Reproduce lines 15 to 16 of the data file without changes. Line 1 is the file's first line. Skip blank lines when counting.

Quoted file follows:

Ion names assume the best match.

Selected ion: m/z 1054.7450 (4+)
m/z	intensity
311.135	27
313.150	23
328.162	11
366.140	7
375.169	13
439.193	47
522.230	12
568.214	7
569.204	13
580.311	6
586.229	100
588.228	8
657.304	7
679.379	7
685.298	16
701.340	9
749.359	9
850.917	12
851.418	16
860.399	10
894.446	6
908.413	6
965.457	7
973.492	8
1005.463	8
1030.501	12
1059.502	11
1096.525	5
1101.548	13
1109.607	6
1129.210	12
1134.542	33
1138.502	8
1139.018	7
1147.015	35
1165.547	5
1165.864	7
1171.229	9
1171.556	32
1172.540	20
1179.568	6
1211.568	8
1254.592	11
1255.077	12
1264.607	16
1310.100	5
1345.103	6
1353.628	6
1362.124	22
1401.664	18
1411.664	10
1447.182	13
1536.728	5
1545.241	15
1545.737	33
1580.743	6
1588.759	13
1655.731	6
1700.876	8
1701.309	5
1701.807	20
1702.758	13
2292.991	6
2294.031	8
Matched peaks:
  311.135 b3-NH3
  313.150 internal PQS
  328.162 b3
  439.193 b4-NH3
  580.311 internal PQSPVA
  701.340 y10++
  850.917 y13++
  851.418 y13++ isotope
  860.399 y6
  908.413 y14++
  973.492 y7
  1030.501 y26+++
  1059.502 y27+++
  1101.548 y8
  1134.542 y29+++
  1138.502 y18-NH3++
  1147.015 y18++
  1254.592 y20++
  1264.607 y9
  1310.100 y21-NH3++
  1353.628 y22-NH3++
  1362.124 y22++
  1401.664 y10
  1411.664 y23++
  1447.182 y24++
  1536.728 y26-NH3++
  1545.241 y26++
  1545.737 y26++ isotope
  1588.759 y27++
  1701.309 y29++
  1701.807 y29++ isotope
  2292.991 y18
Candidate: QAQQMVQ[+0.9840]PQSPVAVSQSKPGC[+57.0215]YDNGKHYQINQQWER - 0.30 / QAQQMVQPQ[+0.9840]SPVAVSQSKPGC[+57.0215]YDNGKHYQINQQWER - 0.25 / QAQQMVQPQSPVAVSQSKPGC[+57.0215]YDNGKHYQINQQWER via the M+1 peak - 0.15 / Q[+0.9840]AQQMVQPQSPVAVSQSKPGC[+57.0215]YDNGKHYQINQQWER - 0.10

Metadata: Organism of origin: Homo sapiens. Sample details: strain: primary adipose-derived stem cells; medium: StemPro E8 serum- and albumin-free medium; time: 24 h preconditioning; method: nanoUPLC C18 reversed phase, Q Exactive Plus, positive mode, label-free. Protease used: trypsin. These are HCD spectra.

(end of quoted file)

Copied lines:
588.228	8
657.304	7